Armed ViolenceNews

3,023 Former Rebels Disarmed, Demobilised In Central African Republic In Three Years

The DDRR project has been helping the Central African Republic reintegrate former rebels.

Three thousand and twenty-three former combatants drawn from 13 armed groups active in the Central African Republic have been disarmed and demobilised since 2018, a government official said. 

Samuel Touatena, the Coordinator-General of Disarmament, Demobilisation, Reintegration and Repatriation (DDRR) in CAR said ex-combatants were disarmed in Bangui the national capital, Bimbo, Begoua, and the northeast defense zones as well as in the northwest of the country.

“We have disarmed 3,023 combatants who came in from 13 armed groups except the UPC which has not yet presented its elements, though the UPC regularly takes part in different meetings but has not yet presented its elements for disarmament,” the DDRR Coordinator revealed. 

“From what I have here, 2,497 arms, 1,223 chargers, 1,308 explosives, one mine and 111,918 ammunition have been collected.”


Concerning the repatriations of ex-fighters, the DDRR Coordinator General said  that much is left to be done as the task is complex.

“We have received only one stranger who presented himself. He is a Malian and we have tried to see what we can do about his case with the minister of public security,”he disclosed.

He added that the phase of disarmament and demobilisation has permitted his outfit not only to recover arms in the hands of ex-combatants but also to participate in their socio-economic integration and to the return of peace in the concerned zones.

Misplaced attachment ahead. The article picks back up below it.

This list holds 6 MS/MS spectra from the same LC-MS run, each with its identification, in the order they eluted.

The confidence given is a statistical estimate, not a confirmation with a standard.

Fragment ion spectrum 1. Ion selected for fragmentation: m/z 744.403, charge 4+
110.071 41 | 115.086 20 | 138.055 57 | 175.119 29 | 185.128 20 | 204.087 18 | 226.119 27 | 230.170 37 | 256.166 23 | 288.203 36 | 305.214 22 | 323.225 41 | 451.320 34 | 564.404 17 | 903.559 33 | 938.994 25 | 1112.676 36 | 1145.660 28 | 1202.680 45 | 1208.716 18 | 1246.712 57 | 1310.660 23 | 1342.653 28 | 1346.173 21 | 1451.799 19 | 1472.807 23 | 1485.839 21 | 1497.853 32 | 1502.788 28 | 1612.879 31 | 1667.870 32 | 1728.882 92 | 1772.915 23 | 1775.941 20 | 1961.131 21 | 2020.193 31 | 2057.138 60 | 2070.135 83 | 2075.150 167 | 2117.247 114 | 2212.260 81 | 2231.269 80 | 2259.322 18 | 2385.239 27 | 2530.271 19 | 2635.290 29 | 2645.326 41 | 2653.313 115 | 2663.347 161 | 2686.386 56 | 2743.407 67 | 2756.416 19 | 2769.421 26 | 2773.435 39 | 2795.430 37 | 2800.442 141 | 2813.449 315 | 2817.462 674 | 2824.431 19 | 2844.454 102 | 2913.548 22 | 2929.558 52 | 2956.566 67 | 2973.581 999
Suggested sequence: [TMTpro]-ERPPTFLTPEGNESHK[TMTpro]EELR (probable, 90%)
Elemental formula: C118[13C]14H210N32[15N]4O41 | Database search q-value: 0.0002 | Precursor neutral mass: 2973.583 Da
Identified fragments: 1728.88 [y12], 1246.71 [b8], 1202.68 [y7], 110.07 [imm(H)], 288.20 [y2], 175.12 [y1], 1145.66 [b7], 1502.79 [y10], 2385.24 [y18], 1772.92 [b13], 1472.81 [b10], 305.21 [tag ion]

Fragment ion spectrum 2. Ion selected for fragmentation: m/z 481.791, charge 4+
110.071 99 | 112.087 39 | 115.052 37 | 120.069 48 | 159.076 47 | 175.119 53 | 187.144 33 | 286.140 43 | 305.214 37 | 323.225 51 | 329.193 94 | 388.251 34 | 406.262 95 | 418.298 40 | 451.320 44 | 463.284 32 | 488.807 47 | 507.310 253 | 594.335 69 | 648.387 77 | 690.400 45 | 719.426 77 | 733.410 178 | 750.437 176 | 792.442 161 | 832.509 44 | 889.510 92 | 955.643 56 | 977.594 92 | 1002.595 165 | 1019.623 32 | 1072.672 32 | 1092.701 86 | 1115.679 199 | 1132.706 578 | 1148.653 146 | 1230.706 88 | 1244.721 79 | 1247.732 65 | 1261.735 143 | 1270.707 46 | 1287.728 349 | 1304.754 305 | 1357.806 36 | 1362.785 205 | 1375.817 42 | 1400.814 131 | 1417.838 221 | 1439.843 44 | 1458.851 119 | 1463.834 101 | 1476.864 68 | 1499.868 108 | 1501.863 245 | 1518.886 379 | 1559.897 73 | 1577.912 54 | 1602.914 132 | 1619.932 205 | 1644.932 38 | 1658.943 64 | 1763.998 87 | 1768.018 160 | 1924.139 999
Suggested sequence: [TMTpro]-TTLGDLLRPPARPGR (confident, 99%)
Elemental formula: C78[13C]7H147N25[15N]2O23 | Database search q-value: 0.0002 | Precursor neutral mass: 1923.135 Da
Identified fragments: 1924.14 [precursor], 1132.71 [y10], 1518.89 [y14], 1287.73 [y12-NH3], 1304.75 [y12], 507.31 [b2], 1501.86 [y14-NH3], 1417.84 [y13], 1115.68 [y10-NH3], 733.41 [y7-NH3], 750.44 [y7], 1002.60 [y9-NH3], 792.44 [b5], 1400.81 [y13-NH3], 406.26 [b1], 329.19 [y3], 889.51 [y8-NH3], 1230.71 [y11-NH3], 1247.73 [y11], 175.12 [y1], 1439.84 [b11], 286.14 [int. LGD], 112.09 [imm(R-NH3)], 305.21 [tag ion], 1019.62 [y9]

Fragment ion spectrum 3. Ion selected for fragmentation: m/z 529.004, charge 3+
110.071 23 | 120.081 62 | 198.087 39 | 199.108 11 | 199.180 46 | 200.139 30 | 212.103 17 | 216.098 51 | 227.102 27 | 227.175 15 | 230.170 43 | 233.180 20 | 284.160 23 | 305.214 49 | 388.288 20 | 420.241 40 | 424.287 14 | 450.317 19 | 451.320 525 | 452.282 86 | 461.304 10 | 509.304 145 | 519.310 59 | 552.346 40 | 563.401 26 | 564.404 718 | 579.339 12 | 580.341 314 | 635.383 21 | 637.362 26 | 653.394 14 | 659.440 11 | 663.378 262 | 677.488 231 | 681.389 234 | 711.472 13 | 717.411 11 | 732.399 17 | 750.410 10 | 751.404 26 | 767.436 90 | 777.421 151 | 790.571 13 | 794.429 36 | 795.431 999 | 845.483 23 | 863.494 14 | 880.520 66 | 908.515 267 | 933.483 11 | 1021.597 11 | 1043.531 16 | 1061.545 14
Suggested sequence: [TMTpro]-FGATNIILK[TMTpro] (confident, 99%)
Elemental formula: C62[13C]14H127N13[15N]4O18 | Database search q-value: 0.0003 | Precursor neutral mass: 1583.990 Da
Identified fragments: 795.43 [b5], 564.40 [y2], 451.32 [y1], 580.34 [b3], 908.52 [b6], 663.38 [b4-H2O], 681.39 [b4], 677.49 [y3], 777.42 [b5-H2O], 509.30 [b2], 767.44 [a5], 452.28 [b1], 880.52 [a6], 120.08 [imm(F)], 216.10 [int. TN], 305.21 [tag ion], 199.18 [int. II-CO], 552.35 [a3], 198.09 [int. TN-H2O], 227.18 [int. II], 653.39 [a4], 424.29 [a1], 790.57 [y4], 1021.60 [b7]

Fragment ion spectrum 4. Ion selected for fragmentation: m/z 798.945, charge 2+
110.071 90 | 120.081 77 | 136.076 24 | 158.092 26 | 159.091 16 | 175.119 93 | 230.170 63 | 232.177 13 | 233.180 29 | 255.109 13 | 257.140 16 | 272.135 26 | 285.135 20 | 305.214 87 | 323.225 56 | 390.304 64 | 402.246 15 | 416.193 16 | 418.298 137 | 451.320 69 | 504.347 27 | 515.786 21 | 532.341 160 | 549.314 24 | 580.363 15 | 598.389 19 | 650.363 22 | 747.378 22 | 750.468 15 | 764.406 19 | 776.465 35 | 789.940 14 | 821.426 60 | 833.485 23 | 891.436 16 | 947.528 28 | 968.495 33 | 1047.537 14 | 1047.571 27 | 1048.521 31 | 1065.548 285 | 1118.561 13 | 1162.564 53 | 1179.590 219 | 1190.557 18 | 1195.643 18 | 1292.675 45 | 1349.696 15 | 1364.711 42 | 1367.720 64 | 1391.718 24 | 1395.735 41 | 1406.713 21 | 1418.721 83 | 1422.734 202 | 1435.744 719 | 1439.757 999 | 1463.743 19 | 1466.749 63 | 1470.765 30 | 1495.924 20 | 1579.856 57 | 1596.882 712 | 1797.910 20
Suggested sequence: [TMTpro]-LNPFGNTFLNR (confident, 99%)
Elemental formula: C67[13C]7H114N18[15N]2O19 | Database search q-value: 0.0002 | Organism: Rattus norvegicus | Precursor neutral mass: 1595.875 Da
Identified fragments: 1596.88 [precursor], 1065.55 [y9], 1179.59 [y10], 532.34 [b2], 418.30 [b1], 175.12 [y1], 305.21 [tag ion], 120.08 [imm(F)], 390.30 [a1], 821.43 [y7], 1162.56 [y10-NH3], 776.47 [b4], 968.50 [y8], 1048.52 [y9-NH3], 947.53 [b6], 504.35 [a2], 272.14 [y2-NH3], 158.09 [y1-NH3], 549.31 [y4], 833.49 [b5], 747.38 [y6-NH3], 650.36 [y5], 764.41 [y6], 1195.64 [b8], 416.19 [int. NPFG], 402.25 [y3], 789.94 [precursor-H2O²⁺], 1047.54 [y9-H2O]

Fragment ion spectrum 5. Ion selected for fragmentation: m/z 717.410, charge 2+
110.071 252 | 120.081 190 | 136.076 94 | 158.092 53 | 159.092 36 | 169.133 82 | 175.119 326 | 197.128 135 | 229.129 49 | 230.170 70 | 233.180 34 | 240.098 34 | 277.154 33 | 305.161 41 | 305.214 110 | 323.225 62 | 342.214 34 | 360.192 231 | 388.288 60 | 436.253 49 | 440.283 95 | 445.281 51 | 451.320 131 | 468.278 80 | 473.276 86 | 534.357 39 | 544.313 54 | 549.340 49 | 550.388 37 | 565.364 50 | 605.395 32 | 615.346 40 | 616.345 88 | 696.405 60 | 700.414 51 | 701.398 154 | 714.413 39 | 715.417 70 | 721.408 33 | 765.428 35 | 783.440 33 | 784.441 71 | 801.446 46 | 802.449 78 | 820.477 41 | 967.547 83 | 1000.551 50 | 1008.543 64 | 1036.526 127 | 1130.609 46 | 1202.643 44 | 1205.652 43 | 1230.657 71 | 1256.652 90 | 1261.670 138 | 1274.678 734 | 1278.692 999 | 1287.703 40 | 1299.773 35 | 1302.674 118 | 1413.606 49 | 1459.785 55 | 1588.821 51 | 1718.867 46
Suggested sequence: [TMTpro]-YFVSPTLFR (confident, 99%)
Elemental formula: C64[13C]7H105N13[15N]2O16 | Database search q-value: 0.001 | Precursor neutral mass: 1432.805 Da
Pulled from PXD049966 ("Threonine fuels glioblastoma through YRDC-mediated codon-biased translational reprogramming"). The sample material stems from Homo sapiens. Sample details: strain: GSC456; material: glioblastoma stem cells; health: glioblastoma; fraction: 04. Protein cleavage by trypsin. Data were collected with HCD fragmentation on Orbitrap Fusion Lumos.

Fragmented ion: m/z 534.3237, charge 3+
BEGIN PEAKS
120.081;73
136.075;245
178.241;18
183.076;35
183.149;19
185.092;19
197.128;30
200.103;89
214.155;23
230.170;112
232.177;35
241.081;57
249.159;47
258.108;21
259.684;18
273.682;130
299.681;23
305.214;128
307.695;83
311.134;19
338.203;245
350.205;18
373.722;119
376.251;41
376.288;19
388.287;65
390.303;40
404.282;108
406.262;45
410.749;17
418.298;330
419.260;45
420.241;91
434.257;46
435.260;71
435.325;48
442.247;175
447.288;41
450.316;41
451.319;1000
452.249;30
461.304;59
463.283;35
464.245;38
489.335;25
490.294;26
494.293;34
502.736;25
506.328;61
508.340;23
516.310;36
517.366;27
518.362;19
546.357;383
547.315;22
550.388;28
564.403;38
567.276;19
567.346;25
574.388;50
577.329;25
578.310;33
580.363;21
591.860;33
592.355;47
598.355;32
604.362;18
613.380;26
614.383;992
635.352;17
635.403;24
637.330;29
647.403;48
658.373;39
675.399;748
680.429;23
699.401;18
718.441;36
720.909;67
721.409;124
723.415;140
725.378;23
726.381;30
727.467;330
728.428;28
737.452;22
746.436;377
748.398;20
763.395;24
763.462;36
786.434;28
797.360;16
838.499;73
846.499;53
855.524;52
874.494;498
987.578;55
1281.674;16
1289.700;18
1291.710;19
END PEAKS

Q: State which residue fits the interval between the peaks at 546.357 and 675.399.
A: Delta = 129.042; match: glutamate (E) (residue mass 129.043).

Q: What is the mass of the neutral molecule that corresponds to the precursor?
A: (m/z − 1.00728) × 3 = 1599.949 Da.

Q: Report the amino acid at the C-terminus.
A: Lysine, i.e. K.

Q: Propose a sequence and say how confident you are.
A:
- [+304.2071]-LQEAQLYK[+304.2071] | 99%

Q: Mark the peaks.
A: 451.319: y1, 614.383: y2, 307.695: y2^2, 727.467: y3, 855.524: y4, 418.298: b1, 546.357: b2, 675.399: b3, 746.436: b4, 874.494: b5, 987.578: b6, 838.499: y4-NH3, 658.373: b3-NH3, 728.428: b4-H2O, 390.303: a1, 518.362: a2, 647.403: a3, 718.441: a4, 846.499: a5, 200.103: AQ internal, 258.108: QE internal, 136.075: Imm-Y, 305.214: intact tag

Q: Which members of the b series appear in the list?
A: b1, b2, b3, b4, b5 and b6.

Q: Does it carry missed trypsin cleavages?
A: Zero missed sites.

It is projected that the DDRR programme would eventually disarm 5,000 ex-combatants. Already, of the 3,023 disarmed, 817 have been integrated into the national defense and security forces.

The next phase of the programme would target Bria, Ouadda-Djalle, Amdofock, Sam Ouandja, Batangafo, Markounda and Kabo.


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Chief Bisong Etahoben

Chief Bisong Etahoben is a Cameroonian investigative journalist and traditional ruler. He writes for international media and has participated in several transnational investigations. Etahoben won the first-ever Cameroon Investigative Journalist Award in 1992. He serves as a member of a number of international investigative journalism professional bodies including the Forum for African Investigative Reporters (FAIR). He is HumAngle's Francophone and Central Africa editor.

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